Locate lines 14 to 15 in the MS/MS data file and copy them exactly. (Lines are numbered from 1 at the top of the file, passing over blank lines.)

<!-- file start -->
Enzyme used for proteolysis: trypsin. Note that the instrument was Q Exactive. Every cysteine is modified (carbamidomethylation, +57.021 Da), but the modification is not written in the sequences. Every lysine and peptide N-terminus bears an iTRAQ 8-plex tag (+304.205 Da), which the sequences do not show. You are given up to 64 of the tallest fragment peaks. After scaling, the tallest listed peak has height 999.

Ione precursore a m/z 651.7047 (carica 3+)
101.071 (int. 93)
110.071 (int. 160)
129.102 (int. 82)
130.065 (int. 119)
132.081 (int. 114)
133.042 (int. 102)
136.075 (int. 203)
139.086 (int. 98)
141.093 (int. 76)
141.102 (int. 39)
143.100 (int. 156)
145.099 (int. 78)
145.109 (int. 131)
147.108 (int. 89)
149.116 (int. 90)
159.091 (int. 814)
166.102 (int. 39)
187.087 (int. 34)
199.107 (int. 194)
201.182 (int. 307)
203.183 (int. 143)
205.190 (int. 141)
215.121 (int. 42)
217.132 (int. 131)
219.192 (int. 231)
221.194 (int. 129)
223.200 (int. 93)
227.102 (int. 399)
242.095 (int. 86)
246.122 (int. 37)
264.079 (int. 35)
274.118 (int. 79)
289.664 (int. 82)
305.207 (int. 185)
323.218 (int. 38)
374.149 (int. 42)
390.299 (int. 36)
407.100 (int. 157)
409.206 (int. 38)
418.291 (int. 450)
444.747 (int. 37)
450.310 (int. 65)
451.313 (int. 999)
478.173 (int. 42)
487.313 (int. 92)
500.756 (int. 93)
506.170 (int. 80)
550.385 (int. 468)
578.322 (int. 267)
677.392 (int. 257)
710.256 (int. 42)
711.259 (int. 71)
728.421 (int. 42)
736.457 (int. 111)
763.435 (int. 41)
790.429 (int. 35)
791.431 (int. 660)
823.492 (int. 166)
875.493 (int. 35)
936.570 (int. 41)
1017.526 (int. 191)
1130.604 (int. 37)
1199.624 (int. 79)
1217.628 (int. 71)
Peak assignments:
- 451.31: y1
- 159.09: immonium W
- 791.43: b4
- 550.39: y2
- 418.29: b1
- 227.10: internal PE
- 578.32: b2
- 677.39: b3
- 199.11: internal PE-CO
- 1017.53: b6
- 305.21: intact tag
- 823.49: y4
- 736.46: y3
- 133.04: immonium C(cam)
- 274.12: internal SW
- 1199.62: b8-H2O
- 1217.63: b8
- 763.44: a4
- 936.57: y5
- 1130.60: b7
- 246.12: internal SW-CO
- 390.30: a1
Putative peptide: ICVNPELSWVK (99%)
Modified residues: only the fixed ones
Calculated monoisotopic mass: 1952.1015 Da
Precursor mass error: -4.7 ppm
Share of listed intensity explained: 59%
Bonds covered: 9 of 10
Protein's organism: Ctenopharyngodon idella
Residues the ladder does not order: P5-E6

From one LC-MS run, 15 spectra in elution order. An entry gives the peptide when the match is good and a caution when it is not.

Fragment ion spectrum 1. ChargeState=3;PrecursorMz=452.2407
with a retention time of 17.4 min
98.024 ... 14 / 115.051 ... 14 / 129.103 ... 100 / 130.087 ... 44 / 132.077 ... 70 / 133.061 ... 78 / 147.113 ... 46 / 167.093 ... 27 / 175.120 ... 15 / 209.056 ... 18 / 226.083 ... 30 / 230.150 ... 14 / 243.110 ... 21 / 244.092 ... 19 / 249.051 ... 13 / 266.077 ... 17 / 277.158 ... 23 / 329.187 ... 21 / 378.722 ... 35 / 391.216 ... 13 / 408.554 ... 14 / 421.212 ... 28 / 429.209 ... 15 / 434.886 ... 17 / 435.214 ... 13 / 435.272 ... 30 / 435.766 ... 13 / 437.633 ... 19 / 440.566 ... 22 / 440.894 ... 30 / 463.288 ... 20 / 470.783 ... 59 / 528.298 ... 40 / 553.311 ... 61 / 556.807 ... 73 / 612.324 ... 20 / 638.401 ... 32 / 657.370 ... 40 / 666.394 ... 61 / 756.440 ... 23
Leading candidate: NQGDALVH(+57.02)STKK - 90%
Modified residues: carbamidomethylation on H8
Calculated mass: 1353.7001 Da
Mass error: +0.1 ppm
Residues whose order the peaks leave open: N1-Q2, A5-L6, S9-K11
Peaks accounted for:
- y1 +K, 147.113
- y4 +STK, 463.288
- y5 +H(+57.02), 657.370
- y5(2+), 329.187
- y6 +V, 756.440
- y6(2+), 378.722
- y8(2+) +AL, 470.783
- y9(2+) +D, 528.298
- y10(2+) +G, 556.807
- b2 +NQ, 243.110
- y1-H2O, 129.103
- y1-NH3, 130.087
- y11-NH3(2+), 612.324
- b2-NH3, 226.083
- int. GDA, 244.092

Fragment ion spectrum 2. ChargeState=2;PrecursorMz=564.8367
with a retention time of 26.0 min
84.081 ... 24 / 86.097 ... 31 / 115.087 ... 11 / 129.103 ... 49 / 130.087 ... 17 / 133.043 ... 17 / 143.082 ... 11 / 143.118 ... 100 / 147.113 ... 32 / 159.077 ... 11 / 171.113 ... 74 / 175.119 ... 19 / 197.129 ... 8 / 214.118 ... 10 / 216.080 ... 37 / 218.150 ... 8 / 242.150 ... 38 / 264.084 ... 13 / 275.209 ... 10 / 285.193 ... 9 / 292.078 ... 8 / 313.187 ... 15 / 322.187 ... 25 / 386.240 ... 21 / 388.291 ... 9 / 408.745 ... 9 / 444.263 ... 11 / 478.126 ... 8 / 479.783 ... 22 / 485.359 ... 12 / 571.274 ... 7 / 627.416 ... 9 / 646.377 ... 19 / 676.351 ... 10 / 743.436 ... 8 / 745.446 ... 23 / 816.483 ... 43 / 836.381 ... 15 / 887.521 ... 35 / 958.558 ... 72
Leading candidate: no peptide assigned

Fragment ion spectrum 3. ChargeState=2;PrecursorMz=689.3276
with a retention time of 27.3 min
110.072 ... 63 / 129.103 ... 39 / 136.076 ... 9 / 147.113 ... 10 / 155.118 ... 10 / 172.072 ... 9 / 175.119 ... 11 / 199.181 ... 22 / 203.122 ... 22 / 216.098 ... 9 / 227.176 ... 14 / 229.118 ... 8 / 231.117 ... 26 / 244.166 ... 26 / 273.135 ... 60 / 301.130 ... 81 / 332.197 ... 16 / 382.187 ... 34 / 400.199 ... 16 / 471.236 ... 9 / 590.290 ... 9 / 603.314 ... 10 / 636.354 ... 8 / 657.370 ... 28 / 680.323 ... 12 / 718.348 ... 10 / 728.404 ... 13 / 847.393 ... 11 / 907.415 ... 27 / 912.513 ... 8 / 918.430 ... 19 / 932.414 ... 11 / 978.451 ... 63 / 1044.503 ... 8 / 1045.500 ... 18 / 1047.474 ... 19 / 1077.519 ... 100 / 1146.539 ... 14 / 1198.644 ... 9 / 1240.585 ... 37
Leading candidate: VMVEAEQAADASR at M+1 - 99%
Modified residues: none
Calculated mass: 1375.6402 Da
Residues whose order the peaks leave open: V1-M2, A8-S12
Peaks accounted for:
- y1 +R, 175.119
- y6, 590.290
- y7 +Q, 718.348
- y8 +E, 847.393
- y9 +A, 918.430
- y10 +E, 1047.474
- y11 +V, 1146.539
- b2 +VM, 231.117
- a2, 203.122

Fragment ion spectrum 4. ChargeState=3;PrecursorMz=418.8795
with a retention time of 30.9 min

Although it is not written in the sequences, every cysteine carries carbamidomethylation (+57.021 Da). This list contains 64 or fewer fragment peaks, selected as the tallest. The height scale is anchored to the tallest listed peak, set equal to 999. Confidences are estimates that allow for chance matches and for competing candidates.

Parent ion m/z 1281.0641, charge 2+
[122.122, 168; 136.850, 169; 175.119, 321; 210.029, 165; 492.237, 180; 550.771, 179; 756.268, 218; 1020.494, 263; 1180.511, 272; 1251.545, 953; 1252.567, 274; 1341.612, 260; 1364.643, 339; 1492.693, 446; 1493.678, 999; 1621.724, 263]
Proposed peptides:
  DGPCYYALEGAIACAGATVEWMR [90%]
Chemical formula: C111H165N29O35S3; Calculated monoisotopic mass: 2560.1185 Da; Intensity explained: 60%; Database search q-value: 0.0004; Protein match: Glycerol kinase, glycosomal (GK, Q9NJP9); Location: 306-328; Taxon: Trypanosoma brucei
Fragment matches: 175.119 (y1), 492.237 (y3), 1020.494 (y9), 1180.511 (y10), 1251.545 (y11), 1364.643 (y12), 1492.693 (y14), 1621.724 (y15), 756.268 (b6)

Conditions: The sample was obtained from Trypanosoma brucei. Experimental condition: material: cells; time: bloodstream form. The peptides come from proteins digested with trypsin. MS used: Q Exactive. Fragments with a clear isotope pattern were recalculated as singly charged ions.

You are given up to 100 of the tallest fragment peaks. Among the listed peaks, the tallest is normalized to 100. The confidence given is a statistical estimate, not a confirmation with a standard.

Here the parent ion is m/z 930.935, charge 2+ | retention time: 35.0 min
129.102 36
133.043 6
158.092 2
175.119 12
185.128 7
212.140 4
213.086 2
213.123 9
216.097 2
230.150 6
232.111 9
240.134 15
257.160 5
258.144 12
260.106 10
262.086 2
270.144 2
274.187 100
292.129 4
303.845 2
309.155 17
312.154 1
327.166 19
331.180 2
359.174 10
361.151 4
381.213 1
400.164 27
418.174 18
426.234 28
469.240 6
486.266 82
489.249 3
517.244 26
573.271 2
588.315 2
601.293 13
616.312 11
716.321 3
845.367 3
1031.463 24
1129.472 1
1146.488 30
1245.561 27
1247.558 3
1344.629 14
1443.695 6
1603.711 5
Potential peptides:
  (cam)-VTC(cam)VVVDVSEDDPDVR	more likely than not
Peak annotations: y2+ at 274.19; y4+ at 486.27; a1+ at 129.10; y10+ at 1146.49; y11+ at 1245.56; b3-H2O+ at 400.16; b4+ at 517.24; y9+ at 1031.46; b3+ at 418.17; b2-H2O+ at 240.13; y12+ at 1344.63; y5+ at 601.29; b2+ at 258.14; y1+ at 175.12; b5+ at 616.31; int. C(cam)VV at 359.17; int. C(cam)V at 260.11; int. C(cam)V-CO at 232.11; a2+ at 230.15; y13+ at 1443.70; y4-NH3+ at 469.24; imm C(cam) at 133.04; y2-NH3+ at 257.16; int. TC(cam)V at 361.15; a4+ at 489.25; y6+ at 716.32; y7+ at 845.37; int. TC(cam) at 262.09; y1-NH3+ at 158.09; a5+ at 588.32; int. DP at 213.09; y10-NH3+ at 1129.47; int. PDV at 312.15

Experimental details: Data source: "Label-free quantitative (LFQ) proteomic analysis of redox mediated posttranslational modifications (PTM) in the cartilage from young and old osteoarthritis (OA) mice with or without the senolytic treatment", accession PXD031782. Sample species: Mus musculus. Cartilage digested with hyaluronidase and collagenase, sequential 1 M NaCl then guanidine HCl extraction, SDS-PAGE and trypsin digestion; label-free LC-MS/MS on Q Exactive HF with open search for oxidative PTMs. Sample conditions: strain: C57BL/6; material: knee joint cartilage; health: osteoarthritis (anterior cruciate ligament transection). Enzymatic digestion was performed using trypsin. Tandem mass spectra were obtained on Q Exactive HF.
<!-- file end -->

145.099 (int. 78)
145.109 (int. 131)